Each week The River City News talks with Kenton County Commonwealth's Attorney Rob Sanders about his weekly e-newsletter that highlights who was sent to prison or got probation in the previous week. At the bottom of this post you can find a link to that newsletter. Here are this week's questions and answers:
RCN: Troy & Michael Garza both pleaded guilty to charges on March 25 but it looks like only one of these (brothers?) is going to prison. Troy pleaded guilty to bail jumping, tampering with a prisoner monitoring device, and first degree criminal mischief, while Michael only pleaded to the same criminal mischief charge. Troy faces several years in prison while Michael is looking at probation. What's their story?
SANDERS: Judging by their last names and mugshots, I'm guessing the Garzas are related. Their cases, however, are not. Michael Garza was arrested after Covington Police responded to an alarm on CSX railroad property near 5th & Johnson Streets. Officer Kyle Warner spotted three people tampering with the railroad tracks. When Warner identified himself as police, the trio took of running. I suppose Michael Garza was the slowest because he was the first one Warner caught. The other two got away and Michael Garza refused to identify them. Warner returned to where he original saw the men and discovered they had been ripping copper wire from the tracks. Warner found a briefcase full of copper that also contained photos and certificates belonging to Michael Garza. CSX employees responded and said the wires transmit warnings to train engineers if there is a problem with the train's load before it crosses the bridge over the river. As in most copper thefts, the value of the copper was rather minimal; only $125 in this case. The cost of the repairs, however, was over $2,000. All trains were also halted until the wiring could be repaired. Fortunately, this occurred during the Thanksgiving holiday so the number of delayed trains was far less than what normally would occur. Michael Garza has no prior felony convictions so he was allowed to enter the felony diversion program on the condition he repay CSX for $2,322.92 in losses.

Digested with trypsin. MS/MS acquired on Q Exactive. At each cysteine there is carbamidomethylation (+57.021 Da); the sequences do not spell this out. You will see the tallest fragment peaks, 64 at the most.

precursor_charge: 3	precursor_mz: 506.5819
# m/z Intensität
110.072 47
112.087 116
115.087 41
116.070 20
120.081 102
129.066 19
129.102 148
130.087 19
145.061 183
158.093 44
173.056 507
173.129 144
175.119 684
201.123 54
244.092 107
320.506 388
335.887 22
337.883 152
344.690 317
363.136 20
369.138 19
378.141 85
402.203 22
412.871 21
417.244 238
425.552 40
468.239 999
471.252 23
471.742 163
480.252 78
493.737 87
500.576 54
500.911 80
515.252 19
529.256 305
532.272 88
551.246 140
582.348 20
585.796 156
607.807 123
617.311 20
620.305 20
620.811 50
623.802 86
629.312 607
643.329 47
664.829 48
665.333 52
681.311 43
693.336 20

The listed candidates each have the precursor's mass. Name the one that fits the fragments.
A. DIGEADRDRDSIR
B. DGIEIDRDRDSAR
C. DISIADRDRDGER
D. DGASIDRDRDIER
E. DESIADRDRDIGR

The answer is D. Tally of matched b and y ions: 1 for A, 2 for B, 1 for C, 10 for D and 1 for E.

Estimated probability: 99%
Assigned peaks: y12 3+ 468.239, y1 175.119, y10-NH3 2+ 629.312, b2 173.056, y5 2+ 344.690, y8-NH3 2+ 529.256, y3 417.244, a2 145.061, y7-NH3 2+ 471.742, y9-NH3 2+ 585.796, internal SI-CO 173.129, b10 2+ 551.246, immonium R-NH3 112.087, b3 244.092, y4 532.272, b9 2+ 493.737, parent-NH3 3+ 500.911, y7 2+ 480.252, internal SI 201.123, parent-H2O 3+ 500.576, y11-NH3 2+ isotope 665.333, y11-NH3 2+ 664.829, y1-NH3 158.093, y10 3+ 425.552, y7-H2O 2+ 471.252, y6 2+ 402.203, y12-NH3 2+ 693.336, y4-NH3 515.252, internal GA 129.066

Troy Garza is much more of a train wreck, pun intended, which is why we're recommending 5 years in prison for his three cases. On the 4th of July, Covington Police responded to a burglar alarm at the shuttered Waterfront restaurant. Officers Tony Hill, Mike Petri, and David Griswold could see people inside through windows so they called for Officer Mark Richardson and his K9 partner, Cohen to respond. Cohen was sent in first and the other officers moved in cautiously. Shortly thereafter the officers found Troy Garza and Jack Deakins stranded on top of a refrigerating cooler where they had climbed to avoid being apprehended by Cohen who was waiting on the floor for the men to come down.